But the question is whether the actual special counsel investigation itself was not compromised by its involvement with this dossier. And I think the American people deserve to know whether it was, and most importantly I think they deserve to know whether that wiretap application was in any way related to the dossier. And if it was, boy, that's a scandal.
WALLACE: We need to point out those are very good questions, but we don't know the answer. There is no evidence at this point that it was used.
HEMINGWAY: Because we've been asking for those answers for so many months and the FBI and the Department of Justice and special counsel, everyone has been stonewalling and obstructing and failing to answer those questions.
WALLACE: Here is Christopher Wray, he wasn't appointed by Barack Obama. He was appointed by Donald Trump. He says this is something that's being investigated by the inspector general. Let's let him decide.
HEMINGWAY: And that's a very convenient thing to say when people are trying to find out answers about the use of the dossier. It's also worth asking whether the real division in government isn't between Republican and Democrat but between bureaucracy and people trying to hold it accountable.
WALLACE: Catherine, it's interesting. I saw a poll today that indicates that opinion is beginning to move against the special counsel's investigation. People who are either, not so much that they don't wanted it investigated, but they don't really care what the result of the investigation is. And what I wonder is to what degree do you feel there's a concerted effort by President Trump, by congressional Republicans to undercut the special counsel and that perhaps it's having an effect.
CATHERINE LUCEY, ASSOCIATED PRESS: One of things we saw today from Wray was an effort to defend and explain the FBI. He talked about it being no finer institute. He didn't answer certain questions, but he was there to deliver a message about the institution. And I think also you saw real division among the parties in terms of who was asking what questions. So this concern, is there bias, whose working here, you heard it from a lot of Republican representatives. And Democrats were really urging him to push back against attacks from President Trump.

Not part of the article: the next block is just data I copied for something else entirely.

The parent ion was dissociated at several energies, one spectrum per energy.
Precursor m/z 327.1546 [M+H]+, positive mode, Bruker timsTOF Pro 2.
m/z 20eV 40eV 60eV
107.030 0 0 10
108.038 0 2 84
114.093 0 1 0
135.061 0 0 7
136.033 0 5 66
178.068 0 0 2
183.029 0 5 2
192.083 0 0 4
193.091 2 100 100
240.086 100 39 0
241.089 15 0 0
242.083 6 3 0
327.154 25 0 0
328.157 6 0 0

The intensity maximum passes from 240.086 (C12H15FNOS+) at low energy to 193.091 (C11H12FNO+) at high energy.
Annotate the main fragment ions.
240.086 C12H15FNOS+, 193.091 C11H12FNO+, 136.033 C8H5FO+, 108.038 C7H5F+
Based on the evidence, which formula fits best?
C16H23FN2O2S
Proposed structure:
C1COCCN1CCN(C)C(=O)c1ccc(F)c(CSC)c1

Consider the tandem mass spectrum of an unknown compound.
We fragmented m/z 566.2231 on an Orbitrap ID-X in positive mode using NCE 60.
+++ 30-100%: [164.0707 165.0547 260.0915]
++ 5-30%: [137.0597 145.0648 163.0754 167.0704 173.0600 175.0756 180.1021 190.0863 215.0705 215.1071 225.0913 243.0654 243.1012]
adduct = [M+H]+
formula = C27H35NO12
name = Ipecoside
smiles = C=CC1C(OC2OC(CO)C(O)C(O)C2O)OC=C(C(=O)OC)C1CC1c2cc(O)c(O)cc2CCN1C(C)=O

WALLACE: Judge, your thoughts about that? Are you troubled by what seems to be a concerted effort certainly by the president, a lot of attacks, talks about the FBI is in tatters, bias in the FBI, special counsel.
NAPOLITANO: I am troubled by it. I agree with many of the things that Chris Wray said today which just sounded like platitudes but in my view they are true. This is basically a superb team of people. There's 8,000 FBI agents, we're talking about two or three.
The big picture here, Chris, it is very dangerous for defendants, potential defendants, people being investigated to commence the investigation the investigators. The government is presumed to be a valid government. It's investigation, here I am, a libertarian, saying this, it's investigation is presumed to be valid. This is what defense lawyers do in these high- powered criminal cases, attack the morality of the government that is prosecuting them. We should be looking for the truth as to what happened here, not the moral worth of the people doing the investigation.
HEMINGWAY: But that's why it's so incumbent upon the FBI to come clear with some of these questions that people have about their involvement with the dossier. I think people do want to believe they can trust the FBI, but they have no reason right now --
NAPOLITANO: I agree with you on the dossier, but the administration will do irreparable harm if begins to undermine the FBI because of the political opinions of some of its agents.
WALLACE: But Mollie does make a point. It's not just what they were saying to this committee. Congress does have oversight. And they've been asking for months for some of this information. I'm not sure I understand why it should be classified or not held to find out whether the dossier was used to get a FISA warrant to wiretap somebody, a dossier that has largely been discredited.
NAPOLITANO: If that dossier was presented to a FISA court, the director of the FBI will need the FISA court's permission to reveal that. He knows how to get that, but he's going to have to do that. He can't legally do that on his own.
WALLACE: They have been asking for it for a long time.
NAPOLITANO: Yes. Yes, they have.